Critical Literacy in the Classroom: The Art of the Possible

Critical Literacy in the Classroom: The Art of the Possible

Critical Literacy in the Classroom: The Art of the Possible

Critical Literacy in the Classroom: The Art of the Possible

Synopsis

Morgan investigates how forms of knowledge, and the power they bring, are created in language and taken up by those who use texts, asking how language might be put to more equitable uses, and how texts might be recreated to tell a different story.

Excerpt

[P]ractice, not theory, is the larger notion, . . . while theory and knowledge can help us criticise and develop practice, they must always be criticised finally in terms of practice.

(Warnock 1996: 31)

In much talk about education and educational research a chasm has been created between theory and practice. This book refuses to accept such a binary. Practices - of teaching and learning, reading and listening, writing and speaking - are always already theorised by those who carry them out, even if the theories are of the ‘folk’. And theory is always acts of theorising: a practice of intellectual work.

But books about critical literacy or critical pedagogy have so far had more to say about theory-for-practice (the state of society, the nature of literacy, the institutions and practices of schooling, a vision for another, more just order) than they have about theory-in-practice - the mundane, often muddied interactions among critical literacy teachers and students in schools. Most teachers, however knowledgeable, would be dismayed to be told, for example, that ‘the [all-purpose] teacher must call on recent discussions of discourse analysis to develop a terminology adequate to the complexity of signifying systems’ (Berlin 1993: 264). Much more - or less - is needed than a sophisticated, esoteric terminology. Just how can teaching for learning be effected in critical literacy classrooms?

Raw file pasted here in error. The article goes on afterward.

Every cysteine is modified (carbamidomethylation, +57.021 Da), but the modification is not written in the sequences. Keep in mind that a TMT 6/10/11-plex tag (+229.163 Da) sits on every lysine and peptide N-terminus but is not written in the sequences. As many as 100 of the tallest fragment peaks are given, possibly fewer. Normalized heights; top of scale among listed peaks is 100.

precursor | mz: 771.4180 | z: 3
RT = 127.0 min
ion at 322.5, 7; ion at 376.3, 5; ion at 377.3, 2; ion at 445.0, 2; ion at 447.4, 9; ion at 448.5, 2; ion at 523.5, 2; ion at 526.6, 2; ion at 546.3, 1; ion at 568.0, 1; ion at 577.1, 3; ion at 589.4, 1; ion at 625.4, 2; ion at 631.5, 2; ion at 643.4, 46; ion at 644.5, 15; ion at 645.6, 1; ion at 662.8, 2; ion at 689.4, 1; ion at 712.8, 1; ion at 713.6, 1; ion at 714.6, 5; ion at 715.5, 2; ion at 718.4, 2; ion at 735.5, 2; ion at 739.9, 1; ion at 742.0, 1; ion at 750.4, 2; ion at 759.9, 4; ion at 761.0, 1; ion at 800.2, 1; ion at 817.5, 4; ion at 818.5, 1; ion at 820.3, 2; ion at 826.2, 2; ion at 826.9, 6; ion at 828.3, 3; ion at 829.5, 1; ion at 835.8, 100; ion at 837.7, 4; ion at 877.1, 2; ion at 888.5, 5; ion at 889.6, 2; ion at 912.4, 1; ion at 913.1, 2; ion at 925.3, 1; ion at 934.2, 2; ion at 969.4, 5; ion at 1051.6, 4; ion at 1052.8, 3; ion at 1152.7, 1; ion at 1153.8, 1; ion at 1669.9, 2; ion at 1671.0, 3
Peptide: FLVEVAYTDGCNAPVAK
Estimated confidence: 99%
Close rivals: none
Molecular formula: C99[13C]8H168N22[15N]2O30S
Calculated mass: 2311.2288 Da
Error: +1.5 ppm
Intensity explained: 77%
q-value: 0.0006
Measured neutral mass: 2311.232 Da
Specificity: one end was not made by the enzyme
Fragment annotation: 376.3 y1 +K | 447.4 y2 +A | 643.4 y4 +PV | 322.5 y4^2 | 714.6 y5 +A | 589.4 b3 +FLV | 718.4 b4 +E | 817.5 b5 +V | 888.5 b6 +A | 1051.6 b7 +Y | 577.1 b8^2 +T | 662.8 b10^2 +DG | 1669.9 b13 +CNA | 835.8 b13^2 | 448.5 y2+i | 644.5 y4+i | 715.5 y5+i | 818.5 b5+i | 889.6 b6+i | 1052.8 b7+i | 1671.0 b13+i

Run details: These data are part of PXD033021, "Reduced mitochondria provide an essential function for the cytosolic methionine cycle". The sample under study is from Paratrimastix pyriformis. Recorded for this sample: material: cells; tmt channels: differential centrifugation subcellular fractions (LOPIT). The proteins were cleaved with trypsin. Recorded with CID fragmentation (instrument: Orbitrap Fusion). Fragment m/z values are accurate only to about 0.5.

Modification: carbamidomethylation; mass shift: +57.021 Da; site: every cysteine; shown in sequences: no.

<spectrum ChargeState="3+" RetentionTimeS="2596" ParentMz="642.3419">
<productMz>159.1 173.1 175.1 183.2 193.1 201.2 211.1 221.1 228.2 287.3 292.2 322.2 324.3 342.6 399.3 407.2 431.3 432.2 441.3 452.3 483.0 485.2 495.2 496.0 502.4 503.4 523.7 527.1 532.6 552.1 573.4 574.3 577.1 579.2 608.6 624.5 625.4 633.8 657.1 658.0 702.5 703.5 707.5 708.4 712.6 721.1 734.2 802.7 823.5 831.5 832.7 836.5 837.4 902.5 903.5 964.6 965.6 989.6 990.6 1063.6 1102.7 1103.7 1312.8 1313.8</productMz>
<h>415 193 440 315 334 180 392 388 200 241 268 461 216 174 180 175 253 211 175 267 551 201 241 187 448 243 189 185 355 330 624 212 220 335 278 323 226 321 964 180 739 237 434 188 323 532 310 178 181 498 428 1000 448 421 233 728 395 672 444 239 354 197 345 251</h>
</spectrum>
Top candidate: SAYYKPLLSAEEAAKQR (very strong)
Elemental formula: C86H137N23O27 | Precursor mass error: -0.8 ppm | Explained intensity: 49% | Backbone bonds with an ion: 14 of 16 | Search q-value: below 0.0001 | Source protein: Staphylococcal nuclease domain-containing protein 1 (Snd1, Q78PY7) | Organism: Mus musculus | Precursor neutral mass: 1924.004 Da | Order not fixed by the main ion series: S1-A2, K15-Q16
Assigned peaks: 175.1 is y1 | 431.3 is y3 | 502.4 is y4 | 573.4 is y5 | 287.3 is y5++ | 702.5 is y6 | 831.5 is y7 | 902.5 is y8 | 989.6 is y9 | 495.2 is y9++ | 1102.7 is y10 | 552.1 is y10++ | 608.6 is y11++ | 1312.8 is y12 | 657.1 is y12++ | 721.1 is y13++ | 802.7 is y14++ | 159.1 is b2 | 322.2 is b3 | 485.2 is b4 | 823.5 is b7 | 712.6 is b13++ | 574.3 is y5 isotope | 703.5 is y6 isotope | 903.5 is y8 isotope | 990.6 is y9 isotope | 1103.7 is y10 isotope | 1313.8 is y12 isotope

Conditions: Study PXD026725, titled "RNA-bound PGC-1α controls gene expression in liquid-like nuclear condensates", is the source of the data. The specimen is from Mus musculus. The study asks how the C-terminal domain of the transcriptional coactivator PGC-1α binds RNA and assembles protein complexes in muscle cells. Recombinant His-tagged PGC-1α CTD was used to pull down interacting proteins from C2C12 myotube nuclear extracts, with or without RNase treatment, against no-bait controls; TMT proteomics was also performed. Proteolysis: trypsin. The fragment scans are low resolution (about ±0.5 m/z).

This book attempts to redress the balance between theory and practice and to address that question. It looks closely at the work of a number of secondary school teachers who aim to implement a critical literacy in their classrooms: at their planning of curricula and the principles that inform it; at the conversations that go on in lessons; and at their framing of assessment tasks and responses to student papers. It follows them in their conversations and those of students, as they engage with the concepts of critical literacy and the issues that arise when these are ‘translated’ into teaching practice. Here is ‘the art of the possible’.

This book is inevitably of its time and place and may be none the worse for that. The place: Australia, in suburban schools. The time: a period when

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